Of course, the juvenile court's discretion is not boundless. Under the void for vagueness doctrine, based on the due process concept of fair warning, an order " `must be sufficiently precise for the probationer to know what is required of him, and for the court to determine whether the condition has been violated.' " (Sheena K., supra, 40 Cal.4th at p. 890.) The doctrine invalidates a condition of probation " ` "so vague that men of common intelligence must necessarily guess at its meaning and differ as to its application." ' " (Ibid.) By failing to clearly define the prohibited conduct, a vague condition of probation allows law enforcement and the courts to apply the restriction on an " ` "ad hoc and subjective basis, with the attendant dangers of arbitrary and discriminatory application." ' " (Ibid.)

In addition, the overbreadth doctrine requires that conditions of probation that impinge on constitutional rights must be tailored carefully and reasonably related to the compelling state interest in reformation and rehabilitation. (Sheena K., supra, 40 Cal.4th at p. 890; In re Luis F. (2009) 177 Cal.App.4th 176, 189.)

B. Restrictions On Victor's Right To Associate With Individuals Disapproved Of By His Probation Officer Or His Parents

Victor's first challenge is to the condition prohibiting him from associating with "anyone whom a parent or Probation Officers prohibits association." The Attorney General concedes that condition is indeed unconstitutionally vague in that it does not give Victor prior notice of the individuals with whom he is prohibited from associating.*fn4 We agree with that concession.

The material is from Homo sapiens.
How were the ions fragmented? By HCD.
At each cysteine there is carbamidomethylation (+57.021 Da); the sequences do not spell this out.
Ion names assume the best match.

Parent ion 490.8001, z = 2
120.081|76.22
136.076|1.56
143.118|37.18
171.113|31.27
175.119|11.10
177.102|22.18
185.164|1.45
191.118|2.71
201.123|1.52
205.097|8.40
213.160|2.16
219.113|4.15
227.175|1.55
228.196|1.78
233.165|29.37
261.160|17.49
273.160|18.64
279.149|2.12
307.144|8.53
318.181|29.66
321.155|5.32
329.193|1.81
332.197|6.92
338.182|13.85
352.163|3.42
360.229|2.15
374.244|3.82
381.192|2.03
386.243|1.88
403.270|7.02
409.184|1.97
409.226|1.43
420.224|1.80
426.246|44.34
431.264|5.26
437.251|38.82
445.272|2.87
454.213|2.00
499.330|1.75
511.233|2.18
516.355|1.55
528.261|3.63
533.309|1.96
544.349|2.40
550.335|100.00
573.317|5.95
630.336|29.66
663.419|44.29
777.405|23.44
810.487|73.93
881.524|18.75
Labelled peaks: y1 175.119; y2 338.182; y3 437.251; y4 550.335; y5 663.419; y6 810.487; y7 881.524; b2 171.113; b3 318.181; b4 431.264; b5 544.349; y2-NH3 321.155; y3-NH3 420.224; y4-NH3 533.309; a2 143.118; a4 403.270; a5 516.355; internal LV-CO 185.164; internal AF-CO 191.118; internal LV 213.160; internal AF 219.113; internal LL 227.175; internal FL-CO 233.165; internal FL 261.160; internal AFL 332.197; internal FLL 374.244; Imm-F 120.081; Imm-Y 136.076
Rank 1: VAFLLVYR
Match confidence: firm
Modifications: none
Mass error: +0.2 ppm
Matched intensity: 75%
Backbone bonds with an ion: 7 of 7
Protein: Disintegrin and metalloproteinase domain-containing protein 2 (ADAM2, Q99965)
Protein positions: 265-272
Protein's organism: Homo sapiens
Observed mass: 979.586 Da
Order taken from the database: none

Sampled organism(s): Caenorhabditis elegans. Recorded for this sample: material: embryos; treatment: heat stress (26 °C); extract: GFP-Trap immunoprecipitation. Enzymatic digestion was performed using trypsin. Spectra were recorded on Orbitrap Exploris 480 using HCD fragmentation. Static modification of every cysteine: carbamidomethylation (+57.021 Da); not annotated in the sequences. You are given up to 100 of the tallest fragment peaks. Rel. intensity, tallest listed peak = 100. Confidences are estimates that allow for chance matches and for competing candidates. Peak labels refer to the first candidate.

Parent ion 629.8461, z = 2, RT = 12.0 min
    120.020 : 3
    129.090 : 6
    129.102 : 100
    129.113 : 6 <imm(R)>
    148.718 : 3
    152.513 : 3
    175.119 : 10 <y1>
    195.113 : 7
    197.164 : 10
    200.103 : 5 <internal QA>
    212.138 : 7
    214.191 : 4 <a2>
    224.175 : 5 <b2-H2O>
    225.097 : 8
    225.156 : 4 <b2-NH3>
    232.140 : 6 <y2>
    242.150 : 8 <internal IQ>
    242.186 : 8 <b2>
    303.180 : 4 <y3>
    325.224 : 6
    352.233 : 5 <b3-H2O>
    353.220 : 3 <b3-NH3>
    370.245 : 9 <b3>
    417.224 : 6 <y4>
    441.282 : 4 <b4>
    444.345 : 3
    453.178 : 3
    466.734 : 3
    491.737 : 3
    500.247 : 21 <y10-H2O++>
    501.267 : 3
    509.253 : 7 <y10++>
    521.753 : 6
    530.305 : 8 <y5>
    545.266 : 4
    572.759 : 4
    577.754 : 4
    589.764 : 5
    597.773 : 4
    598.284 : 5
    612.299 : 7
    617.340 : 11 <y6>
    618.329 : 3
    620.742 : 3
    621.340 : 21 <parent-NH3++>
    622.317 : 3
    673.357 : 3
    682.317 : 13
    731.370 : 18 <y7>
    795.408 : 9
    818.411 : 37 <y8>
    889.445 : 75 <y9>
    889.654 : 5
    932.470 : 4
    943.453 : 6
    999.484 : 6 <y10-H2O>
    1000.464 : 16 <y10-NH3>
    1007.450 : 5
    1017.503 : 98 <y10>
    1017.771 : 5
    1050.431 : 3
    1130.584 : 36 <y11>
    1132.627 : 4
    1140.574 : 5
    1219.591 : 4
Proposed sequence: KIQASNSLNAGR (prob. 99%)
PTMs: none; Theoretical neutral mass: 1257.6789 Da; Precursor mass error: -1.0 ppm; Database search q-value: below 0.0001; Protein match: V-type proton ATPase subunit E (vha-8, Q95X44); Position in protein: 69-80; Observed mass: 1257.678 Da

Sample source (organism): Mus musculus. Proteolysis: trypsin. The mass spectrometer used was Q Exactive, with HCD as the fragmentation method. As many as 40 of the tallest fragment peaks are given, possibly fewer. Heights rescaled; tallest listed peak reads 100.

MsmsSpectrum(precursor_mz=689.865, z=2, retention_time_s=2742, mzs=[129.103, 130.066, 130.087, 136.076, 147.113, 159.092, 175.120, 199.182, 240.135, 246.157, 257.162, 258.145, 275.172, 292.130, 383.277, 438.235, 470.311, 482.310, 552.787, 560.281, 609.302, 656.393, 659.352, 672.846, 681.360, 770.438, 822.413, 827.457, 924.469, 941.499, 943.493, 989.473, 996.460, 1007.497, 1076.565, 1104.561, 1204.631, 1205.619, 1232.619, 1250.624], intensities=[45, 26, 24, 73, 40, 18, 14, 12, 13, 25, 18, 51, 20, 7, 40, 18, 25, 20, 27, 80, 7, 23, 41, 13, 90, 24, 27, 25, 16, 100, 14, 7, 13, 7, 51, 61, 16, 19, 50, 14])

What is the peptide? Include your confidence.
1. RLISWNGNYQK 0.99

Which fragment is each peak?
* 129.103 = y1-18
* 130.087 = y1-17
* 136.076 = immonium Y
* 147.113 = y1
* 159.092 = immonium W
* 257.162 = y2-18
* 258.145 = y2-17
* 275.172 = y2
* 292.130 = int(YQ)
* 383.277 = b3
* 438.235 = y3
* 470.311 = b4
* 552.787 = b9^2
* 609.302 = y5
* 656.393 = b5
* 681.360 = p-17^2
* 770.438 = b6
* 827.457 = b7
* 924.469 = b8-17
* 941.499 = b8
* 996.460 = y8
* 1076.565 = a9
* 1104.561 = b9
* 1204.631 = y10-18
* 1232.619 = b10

The condition is very similar to those that have previously been held unconstitutional for lack of a knowledge requirement. In Sheena K., the Supreme Court modified a condition of probation forbidding a juvenile to associate with anyone "disapproved of by probation" after finding it unconstitutionally vague, revising it to specify that the probationer need avoid only those individuals " `known to be disapproved of' by [the] probation officer." (Sheena K., supra, 40 Cal.4th at p. 892.) Likewise, In re Justin S. (2001) 93 Cal.App.4th 811, 816, where the court modified a condition prohibiting a minor's association with "any gang members" to prohibit only association with "persons known to the probationer to be associated with a gang." Most recently, In re H.C. (2009) 175 Cal.App.4th 1067, 1070-1072 (H.C.), held that a condition of probation prohibiting association with any " `known probationer, parolee, or gang member' " must be modified to include personal knowledge requirement, since the word "known" did not specify who must have knowledge of the prohibited associate's status. The condition in this case, too, failed to give Victor notice of which individuals he must avoid.*fn5 (Accord, People v. Leon (2010) 181 Cal.App.4th 943, 949-951 [condition of adult probation prohibiting association with gang members modified to include knowledge requirement].)

In light of the foregoing authorities and the Attorney General's concession, we hold the first-listed condition of probation is unconstitutionally vague and will modify it to include a personal knowledge requirement. In light of ...